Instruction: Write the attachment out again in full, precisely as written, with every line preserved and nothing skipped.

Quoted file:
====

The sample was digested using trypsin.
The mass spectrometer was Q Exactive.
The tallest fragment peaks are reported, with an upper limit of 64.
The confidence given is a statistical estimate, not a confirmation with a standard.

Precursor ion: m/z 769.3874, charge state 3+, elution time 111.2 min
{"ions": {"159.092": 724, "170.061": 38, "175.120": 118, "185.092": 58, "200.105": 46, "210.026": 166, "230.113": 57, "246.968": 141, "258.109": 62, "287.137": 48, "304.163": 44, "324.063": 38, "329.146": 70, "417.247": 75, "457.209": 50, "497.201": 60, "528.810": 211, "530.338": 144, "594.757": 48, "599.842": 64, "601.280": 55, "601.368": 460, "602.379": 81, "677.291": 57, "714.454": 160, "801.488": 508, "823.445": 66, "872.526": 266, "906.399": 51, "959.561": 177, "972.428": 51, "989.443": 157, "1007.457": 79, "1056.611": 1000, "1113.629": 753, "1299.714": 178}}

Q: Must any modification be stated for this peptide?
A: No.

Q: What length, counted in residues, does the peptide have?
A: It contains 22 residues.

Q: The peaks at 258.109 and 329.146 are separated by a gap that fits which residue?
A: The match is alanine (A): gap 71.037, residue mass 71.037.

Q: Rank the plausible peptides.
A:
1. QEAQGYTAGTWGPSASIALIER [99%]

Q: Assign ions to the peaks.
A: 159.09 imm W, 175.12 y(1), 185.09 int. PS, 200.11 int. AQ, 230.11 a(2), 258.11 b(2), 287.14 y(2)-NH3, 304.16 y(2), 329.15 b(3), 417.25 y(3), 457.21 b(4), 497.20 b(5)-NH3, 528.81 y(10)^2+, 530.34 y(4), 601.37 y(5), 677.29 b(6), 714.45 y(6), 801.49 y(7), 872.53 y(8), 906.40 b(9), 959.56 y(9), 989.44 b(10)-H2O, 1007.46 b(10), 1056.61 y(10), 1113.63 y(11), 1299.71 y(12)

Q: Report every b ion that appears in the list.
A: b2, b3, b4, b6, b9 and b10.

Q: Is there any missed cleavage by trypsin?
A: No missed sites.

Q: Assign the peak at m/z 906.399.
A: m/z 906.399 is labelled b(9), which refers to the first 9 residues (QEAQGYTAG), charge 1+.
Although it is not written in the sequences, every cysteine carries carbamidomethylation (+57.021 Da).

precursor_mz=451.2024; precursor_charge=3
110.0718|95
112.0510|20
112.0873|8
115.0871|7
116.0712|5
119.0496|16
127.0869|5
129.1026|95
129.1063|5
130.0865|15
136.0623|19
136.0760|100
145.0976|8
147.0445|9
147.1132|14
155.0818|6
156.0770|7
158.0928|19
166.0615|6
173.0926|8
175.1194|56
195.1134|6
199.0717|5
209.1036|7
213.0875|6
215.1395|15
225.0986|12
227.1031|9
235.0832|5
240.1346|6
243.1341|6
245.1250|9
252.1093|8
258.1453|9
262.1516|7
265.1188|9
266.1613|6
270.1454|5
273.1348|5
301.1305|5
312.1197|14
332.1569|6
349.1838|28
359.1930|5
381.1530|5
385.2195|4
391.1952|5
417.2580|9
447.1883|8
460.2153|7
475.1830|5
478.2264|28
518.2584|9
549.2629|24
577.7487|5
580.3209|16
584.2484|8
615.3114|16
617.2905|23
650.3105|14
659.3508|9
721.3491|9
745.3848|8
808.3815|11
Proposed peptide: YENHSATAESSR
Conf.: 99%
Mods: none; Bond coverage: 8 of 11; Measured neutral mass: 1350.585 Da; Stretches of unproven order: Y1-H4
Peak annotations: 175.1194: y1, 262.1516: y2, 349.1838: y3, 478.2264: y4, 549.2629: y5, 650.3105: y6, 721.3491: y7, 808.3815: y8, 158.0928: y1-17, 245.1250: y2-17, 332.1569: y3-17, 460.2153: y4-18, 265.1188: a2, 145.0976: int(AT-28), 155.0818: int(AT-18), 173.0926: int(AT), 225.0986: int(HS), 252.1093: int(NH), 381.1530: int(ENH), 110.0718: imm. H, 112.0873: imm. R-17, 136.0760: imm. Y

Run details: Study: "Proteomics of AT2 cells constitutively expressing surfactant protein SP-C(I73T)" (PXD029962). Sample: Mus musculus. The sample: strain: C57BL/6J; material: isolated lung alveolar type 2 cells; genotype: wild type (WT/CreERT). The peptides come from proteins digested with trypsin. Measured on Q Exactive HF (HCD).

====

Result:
The sample was digested using trypsin.
The mass spectrometer was Q Exactive.
The tallest fragment peaks are reported, with an upper limit of 64.
The confidence given is a statistical estimate, not a confirmation with a standard.

Precursor ion: m/z 769.3874, charge state 3+, elution time 111.2 min
{"ions": {"159.092": 724, "170.061": 38, "175.120": 118, "185.092": 58, "200.105": 46, "210.026": 166, "230.113": 57, "246.968": 141, "258.109": 62, "287.137": 48, "304.163": 44, "324.063": 38, "329.146": 70, "417.247": 75, "457.209": 50, "497.201": 60, "528.810": 211, "530.338": 144, "594.757": 48, "599.842": 64, "601.280": 55, "601.368": 460, "602.379": 81, "677.291": 57, "714.454": 160, "801.488": 508, "823.445": 66, "872.526": 266, "906.399": 51, "959.561": 177, "972.428": 51, "989.443": 157, "1007.457": 79, "1056.611": 1000, "1113.629": 753, "1299.714": 178}}

Q: Must any modification be stated for this peptide?
A: No.

Q: What length, counted in residues, does the peptide have?
A: It contains 22 residues.

Q: The peaks at 258.109 and 329.146 are separated by a gap that fits which residue?
A: The match is alanine (A): gap 71.037, residue mass 71.037.

Q: Rank the plausible peptides.
A:
1. QEAQGYTAGTWGPSASIALIER [99%]

Q: Assign ions to the peaks.
A: 159.09 imm W, 175.12 y(1), 185.09 int. PS, 200.11 int. AQ, 230.11 a(2), 258.11 b(2), 287.14 y(2)-NH3, 304.16 y(2), 329.15 b(3), 417.25 y(3), 457.21 b(4), 497.20 b(5)-NH3, 528.81 y(10)^2+, 530.34 y(4), 601.37 y(5), 677.29 b(6), 714.45 y(6), 801.49 y(7), 872.53 y(8), 906.40 b(9), 959.56 y(9), 989.44 b(10)-H2O, 1007.46 b(10), 1056.61 y(10), 1113.63 y(11), 1299.71 y(12)

Q: Report every b ion that appears in the list.
A: b2, b3, b4, b6, b9 and b10.

Q: Is there any missed cleavage by trypsin?
A: No missed sites.

Q: Assign the peak at m/z 906.399.
A: m/z 906.399 is labelled b(9), which refers to the first 9 residues (QEAQGYTAG), charge 1+.
Although it is not written in the sequences, every cysteine carries carbamidomethylation (+57.021 Da).

precursor_mz=451.2024; precursor_charge=3
110.0718|95
112.0510|20
112.0873|8
115.0871|7
116.0712|5
119.0496|16
127.0869|5
129.1026|95
129.1063|5
130.0865|15
136.0623|19
136.0760|100
145.0976|8
147.0445|9
147.1132|14
155.0818|6
156.0770|7
158.0928|19
166.0615|6
173.0926|8
175.1194|56
195.1134|6
199.0717|5
209.1036|7
213.0875|6
215.1395|15
225.0986|12
227.1031|9
235.0832|5
240.1346|6
243.1341|6
245.1250|9
252.1093|8
258.1453|9
262.1516|7
265.1188|9
266.1613|6
270.1454|5
273.1348|5
301.1305|5
312.1197|14
332.1569|6
349.1838|28
359.1930|5
381.1530|5
385.2195|4
391.1952|5
417.2580|9
447.1883|8
460.2153|7
475.1830|5
478.2264|28
518.2584|9
549.2629|24
577.7487|5
580.3209|16
584.2484|8
615.3114|16
617.2905|23
650.3105|14
659.3508|9
721.3491|9
745.3848|8
808.3815|11
Proposed peptide: YENHSATAESSR
Conf.: 99%
Mods: none; Bond coverage: 8 of 11; Measured neutral mass: 1350.585 Da; Stretches of unproven order: Y1-H4
Peak annotations: 175.1194: y1, 262.1516: y2, 349.1838: y3, 478.2264: y4, 549.2629: y5, 650.3105: y6, 721.3491: y7, 808.3815: y8, 158.0928: y1-17, 245.1250: y2-17, 332.1569: y3-17, 460.2153: y4-18, 265.1188: a2, 145.0976: int(AT-28), 155.0818: int(AT-18), 173.0926: int(AT), 225.0986: int(HS), 252.1093: int(NH), 381.1530: int(ENH), 110.0718: imm. H, 112.0873: imm. R-17, 136.0760: imm. Y

Run details: Study: "Proteomics of AT2 cells constitutively expressing surfactant protein SP-C(I73T)" (PXD029962). Sample: Mus musculus. The sample: strain: C57BL/6J; material: isolated lung alveolar type 2 cells; genotype: wild type (WT/CreERT). The peptides come from proteins digested with trypsin. Measured on Q Exactive HF (HCD).